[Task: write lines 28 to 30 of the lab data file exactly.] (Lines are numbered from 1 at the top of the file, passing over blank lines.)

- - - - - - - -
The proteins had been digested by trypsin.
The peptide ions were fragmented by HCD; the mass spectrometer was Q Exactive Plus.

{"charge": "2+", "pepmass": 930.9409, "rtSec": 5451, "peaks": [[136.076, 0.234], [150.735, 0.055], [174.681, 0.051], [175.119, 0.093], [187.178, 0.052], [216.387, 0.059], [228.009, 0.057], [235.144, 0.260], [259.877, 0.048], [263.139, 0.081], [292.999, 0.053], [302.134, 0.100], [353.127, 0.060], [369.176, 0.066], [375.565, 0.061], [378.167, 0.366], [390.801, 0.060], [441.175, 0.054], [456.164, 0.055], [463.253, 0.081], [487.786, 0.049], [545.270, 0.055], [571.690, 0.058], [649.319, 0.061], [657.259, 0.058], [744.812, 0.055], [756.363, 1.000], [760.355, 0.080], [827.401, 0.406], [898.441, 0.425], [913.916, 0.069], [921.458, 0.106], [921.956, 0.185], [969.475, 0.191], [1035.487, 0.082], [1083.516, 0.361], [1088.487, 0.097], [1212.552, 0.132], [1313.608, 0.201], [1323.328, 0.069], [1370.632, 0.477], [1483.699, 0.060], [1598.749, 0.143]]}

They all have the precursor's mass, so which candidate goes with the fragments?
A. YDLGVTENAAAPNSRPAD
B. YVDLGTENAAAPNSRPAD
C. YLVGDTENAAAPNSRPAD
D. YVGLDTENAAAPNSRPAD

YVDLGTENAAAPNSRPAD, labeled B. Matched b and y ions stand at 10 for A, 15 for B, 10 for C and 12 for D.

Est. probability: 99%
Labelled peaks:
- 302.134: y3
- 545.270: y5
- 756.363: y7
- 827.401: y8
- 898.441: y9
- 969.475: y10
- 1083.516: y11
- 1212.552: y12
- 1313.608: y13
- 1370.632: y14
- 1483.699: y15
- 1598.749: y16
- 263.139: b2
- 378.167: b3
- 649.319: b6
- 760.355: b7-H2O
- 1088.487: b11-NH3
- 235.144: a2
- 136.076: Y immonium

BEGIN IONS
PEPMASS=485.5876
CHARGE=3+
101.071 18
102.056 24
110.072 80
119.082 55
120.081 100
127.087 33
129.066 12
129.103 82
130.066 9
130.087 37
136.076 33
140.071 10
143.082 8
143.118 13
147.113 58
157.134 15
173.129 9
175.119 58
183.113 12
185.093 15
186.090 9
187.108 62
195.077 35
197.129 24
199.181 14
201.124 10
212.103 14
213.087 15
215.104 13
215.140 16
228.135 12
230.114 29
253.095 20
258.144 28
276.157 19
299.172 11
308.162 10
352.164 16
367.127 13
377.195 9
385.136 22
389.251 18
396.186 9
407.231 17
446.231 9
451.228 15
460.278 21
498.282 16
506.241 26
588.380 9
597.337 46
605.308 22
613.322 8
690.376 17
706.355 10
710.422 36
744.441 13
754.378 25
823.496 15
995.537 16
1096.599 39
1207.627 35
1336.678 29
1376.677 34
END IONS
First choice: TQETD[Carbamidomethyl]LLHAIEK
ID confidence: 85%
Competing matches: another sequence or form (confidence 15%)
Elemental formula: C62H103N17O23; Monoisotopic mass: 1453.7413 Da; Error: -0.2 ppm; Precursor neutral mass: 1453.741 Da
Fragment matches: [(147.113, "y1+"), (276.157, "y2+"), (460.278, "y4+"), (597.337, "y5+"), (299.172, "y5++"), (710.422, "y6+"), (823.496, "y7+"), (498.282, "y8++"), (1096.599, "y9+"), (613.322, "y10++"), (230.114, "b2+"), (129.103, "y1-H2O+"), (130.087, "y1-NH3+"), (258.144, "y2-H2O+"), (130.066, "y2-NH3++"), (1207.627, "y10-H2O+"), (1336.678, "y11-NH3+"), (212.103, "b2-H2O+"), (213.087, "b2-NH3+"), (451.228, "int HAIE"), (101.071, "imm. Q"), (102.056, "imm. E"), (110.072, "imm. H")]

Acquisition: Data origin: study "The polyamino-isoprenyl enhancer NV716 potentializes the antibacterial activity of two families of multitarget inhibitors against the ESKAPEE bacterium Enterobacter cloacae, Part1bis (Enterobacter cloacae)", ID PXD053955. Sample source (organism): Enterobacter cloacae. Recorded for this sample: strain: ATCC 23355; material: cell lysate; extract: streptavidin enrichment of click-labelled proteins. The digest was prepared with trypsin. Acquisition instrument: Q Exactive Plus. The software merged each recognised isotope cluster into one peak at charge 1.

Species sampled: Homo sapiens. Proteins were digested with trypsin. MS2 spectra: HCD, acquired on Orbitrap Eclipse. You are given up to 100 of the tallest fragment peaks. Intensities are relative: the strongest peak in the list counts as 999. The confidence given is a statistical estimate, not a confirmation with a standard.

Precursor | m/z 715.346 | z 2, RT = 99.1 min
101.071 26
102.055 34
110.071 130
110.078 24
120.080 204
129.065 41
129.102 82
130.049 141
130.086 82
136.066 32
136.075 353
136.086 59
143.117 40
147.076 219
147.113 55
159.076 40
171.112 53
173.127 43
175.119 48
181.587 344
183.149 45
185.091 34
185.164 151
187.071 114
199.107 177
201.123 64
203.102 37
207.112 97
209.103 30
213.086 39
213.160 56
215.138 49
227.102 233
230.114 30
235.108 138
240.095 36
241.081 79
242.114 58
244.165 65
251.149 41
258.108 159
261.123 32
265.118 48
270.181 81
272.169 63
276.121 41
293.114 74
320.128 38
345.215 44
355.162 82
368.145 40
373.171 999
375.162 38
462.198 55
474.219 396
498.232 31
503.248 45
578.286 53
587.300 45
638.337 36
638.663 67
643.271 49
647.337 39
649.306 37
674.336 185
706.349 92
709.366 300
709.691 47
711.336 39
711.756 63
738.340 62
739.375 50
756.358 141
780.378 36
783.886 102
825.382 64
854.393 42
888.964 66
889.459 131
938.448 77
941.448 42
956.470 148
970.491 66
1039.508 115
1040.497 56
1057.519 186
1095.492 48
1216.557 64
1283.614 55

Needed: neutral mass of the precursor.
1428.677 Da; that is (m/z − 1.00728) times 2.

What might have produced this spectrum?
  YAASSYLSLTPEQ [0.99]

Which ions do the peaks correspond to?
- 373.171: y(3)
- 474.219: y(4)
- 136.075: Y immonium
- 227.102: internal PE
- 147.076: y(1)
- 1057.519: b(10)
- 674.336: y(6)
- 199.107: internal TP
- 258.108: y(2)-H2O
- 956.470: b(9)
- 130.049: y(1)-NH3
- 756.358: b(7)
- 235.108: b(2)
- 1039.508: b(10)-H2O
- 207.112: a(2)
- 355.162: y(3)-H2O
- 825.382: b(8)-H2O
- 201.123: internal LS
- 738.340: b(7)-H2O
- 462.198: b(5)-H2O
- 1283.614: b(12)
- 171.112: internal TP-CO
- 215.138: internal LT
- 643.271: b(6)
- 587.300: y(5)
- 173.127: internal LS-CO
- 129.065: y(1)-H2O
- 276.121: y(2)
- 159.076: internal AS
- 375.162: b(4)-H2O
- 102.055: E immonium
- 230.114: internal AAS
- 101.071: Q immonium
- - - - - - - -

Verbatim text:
- 1088.487: b11-NH3
- 235.144: a2
- 136.076: Y immonium